Briton’s UAE torturers to give evidence at his trial tomorrow
April 22, 2014
Two of the policemen who tortured a British student are set to appear at his trial tomorrow (23 April) in Sharjah, United Arab Emirates (UAE).
Ahmad Zeidan (20), from Berkshire, has been held in prison since his arrest by Sharjah’s police in December 2013. Following mistreatment including beatings and threats of sexual assault, Mr Zeidan signed documents in Arabic – a language he cannot read – which are now being used against him at his trial on drugs charges. If convicted, Mr Zeidan could face the death penalty.
Last week, Mr Zeidan was hooded, placed in solitary confinement and had his access to food and water limited after complaining about conditions in the Emirati prison. He was released today in advance of the hearing.
Sharjah’s public prosecution has called the two policemen as witnesses, despite the fact that both men failed to appear when requested at two previous hearings.
Legal charity Reprieve, which is assisting Mr Zeidan, has helped him to raise a complaint about his torture. The public prosecution claims to be investigating the matter, even as it seeks to rely on evidence extracted through torture at Mr Zeidan’s trial. That investigation has been criticised as falling far short of the requirements of international law, particularly after Mr Zeidan was forced to identify his torturers in a face-to-face meeting without his lawyers present. His lawyers have been denied access to any information relating to the investigation, limiting their ability to raise the issue of his torture at the trial.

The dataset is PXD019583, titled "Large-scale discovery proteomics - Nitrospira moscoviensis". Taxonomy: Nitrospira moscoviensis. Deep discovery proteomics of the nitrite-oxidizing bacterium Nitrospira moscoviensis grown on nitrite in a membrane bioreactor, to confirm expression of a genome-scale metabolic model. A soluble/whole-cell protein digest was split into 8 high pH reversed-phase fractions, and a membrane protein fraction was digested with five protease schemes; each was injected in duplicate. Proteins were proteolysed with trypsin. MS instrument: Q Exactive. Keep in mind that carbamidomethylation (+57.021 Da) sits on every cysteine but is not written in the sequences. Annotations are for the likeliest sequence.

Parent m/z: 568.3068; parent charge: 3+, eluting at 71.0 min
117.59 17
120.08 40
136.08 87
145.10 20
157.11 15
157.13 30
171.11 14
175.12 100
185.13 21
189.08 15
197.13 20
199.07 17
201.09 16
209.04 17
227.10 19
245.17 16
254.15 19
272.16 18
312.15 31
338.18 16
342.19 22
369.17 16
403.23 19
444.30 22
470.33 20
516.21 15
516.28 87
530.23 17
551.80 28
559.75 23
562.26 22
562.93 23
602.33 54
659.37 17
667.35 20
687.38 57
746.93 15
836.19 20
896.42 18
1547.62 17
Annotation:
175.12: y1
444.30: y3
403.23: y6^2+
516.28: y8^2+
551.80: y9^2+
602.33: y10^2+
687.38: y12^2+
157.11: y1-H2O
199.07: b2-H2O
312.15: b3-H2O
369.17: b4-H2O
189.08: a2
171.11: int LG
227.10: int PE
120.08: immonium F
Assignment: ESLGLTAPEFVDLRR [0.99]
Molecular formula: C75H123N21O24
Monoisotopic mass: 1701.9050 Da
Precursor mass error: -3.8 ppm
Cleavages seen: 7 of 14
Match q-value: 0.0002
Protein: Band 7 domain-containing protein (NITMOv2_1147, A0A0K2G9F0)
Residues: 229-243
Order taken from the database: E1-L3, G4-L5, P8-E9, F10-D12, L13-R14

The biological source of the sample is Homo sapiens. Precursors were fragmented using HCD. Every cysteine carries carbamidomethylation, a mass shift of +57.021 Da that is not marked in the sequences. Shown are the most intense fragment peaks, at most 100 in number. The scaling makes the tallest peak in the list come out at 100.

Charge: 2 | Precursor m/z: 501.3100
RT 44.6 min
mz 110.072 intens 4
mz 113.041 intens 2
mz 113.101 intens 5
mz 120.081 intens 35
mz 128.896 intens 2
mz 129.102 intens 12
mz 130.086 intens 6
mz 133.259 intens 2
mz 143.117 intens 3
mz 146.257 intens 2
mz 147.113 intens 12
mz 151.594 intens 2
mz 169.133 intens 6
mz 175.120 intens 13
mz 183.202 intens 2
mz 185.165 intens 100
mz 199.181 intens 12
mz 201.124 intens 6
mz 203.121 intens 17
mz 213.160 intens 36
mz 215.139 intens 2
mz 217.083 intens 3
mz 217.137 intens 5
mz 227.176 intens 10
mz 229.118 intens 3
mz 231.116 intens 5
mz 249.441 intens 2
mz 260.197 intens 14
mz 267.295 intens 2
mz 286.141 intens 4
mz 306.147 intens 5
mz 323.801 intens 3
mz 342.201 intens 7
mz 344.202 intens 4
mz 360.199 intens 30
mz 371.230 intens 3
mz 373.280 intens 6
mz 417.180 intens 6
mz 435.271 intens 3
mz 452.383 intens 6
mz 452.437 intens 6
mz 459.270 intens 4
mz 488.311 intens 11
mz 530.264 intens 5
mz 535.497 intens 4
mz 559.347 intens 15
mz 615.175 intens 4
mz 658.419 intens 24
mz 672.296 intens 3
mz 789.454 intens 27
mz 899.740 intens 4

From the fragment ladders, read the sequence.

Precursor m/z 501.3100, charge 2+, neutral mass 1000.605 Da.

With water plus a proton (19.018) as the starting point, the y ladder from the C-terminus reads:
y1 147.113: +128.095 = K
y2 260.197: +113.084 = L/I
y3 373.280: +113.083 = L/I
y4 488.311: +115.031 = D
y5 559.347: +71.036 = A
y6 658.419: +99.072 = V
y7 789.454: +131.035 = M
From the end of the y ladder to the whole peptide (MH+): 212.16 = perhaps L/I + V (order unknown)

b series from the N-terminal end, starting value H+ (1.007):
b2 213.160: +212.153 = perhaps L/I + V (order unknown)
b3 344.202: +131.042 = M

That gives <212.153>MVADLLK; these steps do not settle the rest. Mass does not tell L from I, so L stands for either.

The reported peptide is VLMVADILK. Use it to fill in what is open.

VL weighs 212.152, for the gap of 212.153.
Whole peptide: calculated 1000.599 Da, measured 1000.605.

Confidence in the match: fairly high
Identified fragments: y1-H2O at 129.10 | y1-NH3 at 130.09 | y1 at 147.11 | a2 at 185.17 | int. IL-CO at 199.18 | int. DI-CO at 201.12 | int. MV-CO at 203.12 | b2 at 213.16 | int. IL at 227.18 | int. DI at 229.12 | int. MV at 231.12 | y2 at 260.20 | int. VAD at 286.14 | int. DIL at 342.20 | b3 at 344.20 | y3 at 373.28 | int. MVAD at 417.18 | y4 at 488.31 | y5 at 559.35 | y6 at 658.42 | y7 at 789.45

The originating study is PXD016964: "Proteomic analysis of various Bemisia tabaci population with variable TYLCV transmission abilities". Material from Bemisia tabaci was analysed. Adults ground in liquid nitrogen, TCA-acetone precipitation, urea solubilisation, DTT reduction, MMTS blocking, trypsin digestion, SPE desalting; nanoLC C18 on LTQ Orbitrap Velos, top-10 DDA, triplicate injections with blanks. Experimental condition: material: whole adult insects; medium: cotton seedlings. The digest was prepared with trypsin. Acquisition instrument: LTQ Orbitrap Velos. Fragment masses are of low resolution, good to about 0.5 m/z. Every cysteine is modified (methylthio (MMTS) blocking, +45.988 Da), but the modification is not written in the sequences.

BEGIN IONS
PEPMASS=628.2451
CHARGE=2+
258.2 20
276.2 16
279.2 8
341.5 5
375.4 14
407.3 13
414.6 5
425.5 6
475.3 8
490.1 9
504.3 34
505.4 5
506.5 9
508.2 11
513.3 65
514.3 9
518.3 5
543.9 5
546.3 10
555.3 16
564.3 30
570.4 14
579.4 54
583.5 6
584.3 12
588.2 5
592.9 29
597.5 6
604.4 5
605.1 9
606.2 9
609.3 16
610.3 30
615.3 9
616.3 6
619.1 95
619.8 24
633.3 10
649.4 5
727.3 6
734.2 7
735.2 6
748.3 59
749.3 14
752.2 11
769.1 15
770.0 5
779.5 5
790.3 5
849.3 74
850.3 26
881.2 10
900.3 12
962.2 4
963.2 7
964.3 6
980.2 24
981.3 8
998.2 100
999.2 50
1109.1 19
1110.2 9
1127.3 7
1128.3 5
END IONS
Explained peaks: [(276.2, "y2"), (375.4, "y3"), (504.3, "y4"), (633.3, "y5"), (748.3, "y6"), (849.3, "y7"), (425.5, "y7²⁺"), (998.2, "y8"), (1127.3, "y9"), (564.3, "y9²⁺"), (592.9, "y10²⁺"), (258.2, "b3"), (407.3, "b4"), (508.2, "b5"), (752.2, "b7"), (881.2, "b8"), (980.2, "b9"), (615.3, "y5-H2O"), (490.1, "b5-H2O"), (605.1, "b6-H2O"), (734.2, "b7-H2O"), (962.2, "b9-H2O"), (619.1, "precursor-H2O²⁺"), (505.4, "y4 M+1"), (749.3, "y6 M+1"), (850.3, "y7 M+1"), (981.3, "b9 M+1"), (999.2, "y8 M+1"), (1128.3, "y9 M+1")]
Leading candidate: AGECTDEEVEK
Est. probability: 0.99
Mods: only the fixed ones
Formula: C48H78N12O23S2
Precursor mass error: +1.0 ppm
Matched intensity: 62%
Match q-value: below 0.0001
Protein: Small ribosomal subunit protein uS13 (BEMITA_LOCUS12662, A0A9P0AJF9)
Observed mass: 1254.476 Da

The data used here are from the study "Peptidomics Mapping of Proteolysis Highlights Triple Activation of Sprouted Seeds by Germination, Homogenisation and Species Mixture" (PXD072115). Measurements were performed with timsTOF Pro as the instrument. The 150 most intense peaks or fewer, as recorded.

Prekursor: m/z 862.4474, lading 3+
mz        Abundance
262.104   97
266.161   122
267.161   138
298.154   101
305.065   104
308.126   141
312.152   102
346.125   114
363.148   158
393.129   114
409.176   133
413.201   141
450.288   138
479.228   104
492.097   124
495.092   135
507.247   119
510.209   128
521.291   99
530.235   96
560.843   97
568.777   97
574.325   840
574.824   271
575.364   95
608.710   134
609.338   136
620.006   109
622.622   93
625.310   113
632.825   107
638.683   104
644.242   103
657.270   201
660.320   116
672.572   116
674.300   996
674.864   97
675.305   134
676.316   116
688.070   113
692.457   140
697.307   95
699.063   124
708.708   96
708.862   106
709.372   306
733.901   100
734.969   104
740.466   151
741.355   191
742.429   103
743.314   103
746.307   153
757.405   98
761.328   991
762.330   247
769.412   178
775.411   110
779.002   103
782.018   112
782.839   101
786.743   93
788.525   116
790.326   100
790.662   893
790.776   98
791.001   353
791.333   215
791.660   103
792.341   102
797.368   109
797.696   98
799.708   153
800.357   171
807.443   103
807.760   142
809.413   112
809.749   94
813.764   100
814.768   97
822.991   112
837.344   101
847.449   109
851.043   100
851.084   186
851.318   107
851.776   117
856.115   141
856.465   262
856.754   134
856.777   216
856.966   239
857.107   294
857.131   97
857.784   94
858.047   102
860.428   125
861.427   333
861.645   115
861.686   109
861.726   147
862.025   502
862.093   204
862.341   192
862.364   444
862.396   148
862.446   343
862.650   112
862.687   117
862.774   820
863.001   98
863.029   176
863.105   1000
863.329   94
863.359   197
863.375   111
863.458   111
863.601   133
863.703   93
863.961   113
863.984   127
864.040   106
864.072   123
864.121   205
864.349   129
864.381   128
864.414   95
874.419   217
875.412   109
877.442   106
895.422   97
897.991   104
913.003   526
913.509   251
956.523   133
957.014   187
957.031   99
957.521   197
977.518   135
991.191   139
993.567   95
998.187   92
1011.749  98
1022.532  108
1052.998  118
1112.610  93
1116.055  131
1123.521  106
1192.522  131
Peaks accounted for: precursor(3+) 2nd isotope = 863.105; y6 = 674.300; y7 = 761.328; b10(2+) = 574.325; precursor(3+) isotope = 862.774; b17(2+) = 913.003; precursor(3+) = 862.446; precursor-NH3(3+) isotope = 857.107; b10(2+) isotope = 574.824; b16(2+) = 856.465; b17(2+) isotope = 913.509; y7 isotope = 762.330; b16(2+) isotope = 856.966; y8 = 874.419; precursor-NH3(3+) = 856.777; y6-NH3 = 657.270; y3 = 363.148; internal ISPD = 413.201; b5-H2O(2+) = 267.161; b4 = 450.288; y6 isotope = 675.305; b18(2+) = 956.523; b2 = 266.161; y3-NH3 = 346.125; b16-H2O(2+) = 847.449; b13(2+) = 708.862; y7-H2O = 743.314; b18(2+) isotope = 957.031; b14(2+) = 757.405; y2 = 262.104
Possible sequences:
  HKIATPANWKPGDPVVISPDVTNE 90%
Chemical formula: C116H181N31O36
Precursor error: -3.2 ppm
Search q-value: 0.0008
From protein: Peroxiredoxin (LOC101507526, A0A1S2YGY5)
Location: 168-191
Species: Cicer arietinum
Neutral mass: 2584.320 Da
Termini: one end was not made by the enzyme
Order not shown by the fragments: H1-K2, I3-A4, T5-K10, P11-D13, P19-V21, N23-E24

Mr Zeidan, who at the time of his arrest was studying at the Emirates Aviation College, is the latest in a series of people to suffer torture at the hands of the UAE authorities. Last week Hasnain Ali (32), from London, was acquitted of charges relating to narcotics after his lawyers raised the issue of his torture at his trial in Dubai.
Reprieve investigator Kate Higham said: “It beggars belief that the court is prepared to hear evidence against Mr Zeidan from the policemen who tortured him. These men have already shown total contempt for the rule of law – first subjecting Mr Zeidan to shocking mistreatment and extracting bogus statements from him, then failing to appear in court on multiple occasions. The UAE must deal with the problem of police torture as soon as possible, and the UK Government must intervene urgently before any more Brits are affected.”
Notes to editors
1. The hearing will begin shortly after 8am GST/ 5am BST on 23 April at Sharjah Court of First Instance.
2. For further information, please contact Alice Gillham in Reprieve’s press office: +44 207 553 8160 / email@example.com